Peter Mulvey/Pamela Means; February 20, 2011; Kiki’s House of Righteous Music
With the political climate in Madison these days, I expected the liberal and very vocal Peter Mulvey to expound on his opinion of the chaos in Wisconsin, especially because he had stopped at the Capital on the way to the house to see his brother and father who were protesting. Instead, he told jokes, which was probably the right thing to do. With how volatile things are these days as the governor tries to force through a very unpopular budget repair bill, it is probably better to let the fire smolder rather than fan the flames. Besides, his jokes are funny, and, as a bonus, I hadn’t heard most of them before.
Opener Pamela Means, also from Milwaukee, interspersed her short set with classic Wisconsin humor, namely the Norwegian joke. Peter also kept his humor to a country he knows well, Ireland. I doubt that he learned these when he was over there, but his many tours of the Emerald Isle have given him a pretty serviceable Irish accent. All this talk about Ireland led to him playing “On the Road to Mallow,” one of my favorites that I feel like I haven’t heard in quite awhile. A simple travelogue of the road between Middleton and Mallow, he names the things that he sees (dogs, rabbits, and something that “might have been a fox, come to think of it now”) and the gibberish-sounding names of the towns he passes. It’s a beautiful song, simple yet haunting.
He was also more than happy to take requests since he felt he could do that in the friendly confines of the basement. A call for such at the High Noon or the Café Carpe would probably have led to an overwhelming din. He played them all, including “The Trouble with Poets” which I requested for a friend of mine who had flown in for the show, but thought it was the night before. A sad story, which she told me not to repeat. Another fan favorite is the amusing “Some People.” A list of all the things, mundane to scandalous, that people do. Mulvey, on the other hand, just sits back observing it all, shaking his head and going “mmmm, mmmm, mmmm, mmm.” Like many of his songs it is wickedly smart but still uncomplicated.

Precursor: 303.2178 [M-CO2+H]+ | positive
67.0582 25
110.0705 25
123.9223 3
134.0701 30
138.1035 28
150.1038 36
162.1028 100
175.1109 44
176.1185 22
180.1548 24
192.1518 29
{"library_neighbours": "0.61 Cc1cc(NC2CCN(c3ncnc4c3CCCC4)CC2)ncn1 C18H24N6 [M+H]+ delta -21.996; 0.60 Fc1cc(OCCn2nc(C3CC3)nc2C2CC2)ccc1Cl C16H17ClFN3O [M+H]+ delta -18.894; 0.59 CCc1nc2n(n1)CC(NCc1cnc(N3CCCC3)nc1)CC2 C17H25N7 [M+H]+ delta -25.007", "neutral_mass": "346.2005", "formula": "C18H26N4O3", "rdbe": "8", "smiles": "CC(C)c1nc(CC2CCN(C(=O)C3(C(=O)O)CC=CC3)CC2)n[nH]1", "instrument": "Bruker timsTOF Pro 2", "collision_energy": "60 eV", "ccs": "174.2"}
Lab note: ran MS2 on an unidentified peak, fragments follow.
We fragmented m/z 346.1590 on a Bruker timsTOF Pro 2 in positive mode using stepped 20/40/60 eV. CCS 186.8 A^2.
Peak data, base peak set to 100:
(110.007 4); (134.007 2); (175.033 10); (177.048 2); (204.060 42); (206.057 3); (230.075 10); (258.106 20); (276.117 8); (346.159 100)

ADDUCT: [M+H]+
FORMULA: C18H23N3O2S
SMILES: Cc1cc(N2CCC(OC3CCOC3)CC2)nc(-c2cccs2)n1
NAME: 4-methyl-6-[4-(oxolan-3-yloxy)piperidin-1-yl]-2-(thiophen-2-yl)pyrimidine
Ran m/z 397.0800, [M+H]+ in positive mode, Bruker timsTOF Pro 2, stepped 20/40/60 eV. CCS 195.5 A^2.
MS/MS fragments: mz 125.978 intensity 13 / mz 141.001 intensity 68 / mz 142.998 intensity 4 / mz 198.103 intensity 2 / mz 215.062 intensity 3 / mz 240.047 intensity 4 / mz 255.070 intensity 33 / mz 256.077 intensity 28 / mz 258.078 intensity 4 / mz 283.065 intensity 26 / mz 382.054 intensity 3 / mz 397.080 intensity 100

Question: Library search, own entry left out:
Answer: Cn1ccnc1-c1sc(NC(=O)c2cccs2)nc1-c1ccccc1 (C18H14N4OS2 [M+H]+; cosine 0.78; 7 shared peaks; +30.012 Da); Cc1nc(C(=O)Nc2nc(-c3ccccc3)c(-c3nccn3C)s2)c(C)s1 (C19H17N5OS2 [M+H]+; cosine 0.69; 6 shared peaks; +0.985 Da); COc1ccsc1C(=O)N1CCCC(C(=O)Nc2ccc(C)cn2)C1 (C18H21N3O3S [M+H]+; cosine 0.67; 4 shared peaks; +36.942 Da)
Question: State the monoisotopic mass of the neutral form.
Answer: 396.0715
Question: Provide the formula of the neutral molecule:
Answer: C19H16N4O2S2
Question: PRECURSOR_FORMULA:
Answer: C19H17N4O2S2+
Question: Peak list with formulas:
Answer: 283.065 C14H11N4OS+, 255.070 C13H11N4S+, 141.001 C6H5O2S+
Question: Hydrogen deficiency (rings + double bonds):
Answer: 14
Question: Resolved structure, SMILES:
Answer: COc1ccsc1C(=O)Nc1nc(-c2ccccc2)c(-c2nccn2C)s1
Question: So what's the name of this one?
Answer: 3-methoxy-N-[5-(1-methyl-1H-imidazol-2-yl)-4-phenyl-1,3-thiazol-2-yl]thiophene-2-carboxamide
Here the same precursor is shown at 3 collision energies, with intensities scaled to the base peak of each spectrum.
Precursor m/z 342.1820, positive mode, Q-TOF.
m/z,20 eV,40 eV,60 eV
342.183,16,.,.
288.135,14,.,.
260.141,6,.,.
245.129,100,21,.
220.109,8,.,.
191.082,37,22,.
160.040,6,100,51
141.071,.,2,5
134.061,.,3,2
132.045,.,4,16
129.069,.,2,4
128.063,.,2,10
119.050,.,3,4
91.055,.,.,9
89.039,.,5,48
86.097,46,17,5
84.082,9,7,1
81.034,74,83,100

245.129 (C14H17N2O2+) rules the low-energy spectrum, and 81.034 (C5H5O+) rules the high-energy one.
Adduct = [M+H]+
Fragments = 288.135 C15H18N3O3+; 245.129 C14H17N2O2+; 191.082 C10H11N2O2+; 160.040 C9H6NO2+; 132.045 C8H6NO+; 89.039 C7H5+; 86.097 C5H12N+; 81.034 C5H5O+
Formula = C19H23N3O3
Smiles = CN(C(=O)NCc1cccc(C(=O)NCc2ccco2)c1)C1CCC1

She lives on the east coast now, Pamela Means still retains a good deal of affection for her home state and her performing partner (“we have the same initials” she stated with authority). Unlike Mulvey, she didn’t look the part of the characters in her jokes, her wild afro would never be seen on Ole’s Lena, but her “donchaknows” and “youbetchas” were spot on. The most remarkable thing about Means was her guitar playing. In a world where most female singer/songwriters play timid guitar, just enough to carry the melody of the songs, she attacked her instrument with a vengeance. Her playing was seriously impressive and remarkably innovative. It is no wonder that several of the people who e-mailed me asked about the Pamela Means show instead of the Peter Mulvey show, she certainly deserves her own following.
The weather had turned nasty the night before, but that only kept a handful of people away. The ones who made it were treated to a great show. These Mulvey shows just might become an annual thing.